What It Means to be Human

What It Means to be Human

Eye on the Indies:
A Look at Indie Authors and Their Publishers

By Lanie Tankard, Indie Book Review Editor

Klara and the Sun: A Novel by Kazuo Ishiguro (New York: Alfred A. Knopf, March 2, 2021; 320 pages; $28.00; ISBN: 9780593318171 hardcover; also available in ebook, audiobook, and large-print formats). Published in the UK by Faber.

“At rest, however, in the middle of everything is the sun. For in this most beautiful temple, who would place this lamp in another or better position than that from which it can light up the whole thing at the same time? For, the sun is not inappropriately called by some people the lantern of the universe, its mind by others, and its ruler by still others.”

—Nicholas Copernicus of Toruñ
Six Books on the Revolutions of the Heavenly Spheres (1543 CE)
(Book One, Chapter 10: “The Order of the Heavenly Spheres”)

Credit: Knopf

In Kazuo Ishiguro’s latest novel, Klara and the Sun, the Nobel Prize–winning author explores once again the poignancy of people. Klara is a robot with human appearance—an android. Ishiguro programs her to illuminate humanity, reflecting our behaviors through participant observations.

As an AF (Artificial Friend) to a young girl named Josie, Klara attempts to understand what drives the actions she witnesses in the world, much as an anthropologist would scrutinize a civilization. Klara is Ishiguro’s 2021 robotic version of ELIZA, the first chatbot. Joseph Weizenbaum developed the 1966 computer program to act as a psychotherapist, utilizing techniques developed by Carl Rogers. In more than a half century since, artificial intelligence has evolved—and Ishiguro morphs the former screen-bound approach of ELIZA into the humanoid Klara closely resembling a person. I’m reminded of the clay baby Sjøn molded and then brought to life in CoDex 1962, deftly weaving ancient myth and theology with modern genetics and storytelling.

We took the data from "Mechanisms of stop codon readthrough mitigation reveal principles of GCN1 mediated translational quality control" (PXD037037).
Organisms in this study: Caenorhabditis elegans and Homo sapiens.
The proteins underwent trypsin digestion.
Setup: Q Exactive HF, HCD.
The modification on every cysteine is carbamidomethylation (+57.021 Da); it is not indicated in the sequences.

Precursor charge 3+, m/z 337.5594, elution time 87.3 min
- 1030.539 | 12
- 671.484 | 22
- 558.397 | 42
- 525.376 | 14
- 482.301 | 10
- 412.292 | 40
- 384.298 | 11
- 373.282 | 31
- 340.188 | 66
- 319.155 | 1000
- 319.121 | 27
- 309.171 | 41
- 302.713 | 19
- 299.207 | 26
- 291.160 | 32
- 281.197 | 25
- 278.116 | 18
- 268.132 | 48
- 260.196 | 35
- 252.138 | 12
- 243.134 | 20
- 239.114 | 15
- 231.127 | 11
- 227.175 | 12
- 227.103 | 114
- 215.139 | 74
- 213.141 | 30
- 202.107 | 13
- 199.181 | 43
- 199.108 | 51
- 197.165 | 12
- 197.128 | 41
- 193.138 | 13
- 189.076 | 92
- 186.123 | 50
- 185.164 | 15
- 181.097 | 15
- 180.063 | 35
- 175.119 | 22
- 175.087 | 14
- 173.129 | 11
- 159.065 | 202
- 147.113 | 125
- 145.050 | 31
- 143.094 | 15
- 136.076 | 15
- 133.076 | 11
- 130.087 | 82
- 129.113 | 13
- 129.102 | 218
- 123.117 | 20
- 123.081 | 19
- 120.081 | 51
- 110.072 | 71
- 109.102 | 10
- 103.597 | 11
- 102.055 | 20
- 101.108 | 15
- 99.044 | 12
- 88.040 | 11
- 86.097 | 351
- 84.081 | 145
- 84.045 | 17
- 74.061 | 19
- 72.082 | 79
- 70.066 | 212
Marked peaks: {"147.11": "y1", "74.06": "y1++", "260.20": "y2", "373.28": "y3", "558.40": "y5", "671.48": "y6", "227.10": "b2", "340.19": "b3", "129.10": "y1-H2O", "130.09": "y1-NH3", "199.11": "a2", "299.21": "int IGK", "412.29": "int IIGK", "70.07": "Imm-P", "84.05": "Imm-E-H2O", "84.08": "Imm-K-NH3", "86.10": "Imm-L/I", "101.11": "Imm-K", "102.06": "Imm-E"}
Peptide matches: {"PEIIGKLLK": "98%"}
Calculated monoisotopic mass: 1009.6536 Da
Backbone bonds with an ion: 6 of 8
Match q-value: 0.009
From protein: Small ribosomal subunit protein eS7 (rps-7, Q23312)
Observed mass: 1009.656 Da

Ishiguro unfolds his plot slowly. Klara lives in a robot store awaiting purchase by a human to whom she can be an AF. She and her robot friend Rosa observe life outside the store window trying to understand people’s actions, which Store Manager patiently explains when Klara asks about emotions such as anger. She’s become adept at parsing nonverbal communication. Klara is particularly intrigued by an interaction between “Coffee Cup Lady and Her Raincoat Man.”

A lonely and sickly teenager named Josie takes a fancy to Klara and persuades the Mother to buy her an Artificial Friend. Josie’s parents are separated. The Mother goes to work every day, leaving Josie with Melania Housekeeper. The Father enters the story later. Josie’s friend Rick visits often, as they have an unspoken plan to spend their lives together. He and his mother live next door.

Josie’s classmates come over for a meeting and their mothers visit in the kitchen. Ishiguro takes the opportunity to weave in themes such as cliques and exclusion, tech addiction to “oblongs,” high school class assignments, college applications, compassion—and lack thereof. Caste distinctions appear among the classmates, among the mothers, and among various generations of robots. As other crucial characters appear, Ishiguro ever so subtly generates emotion.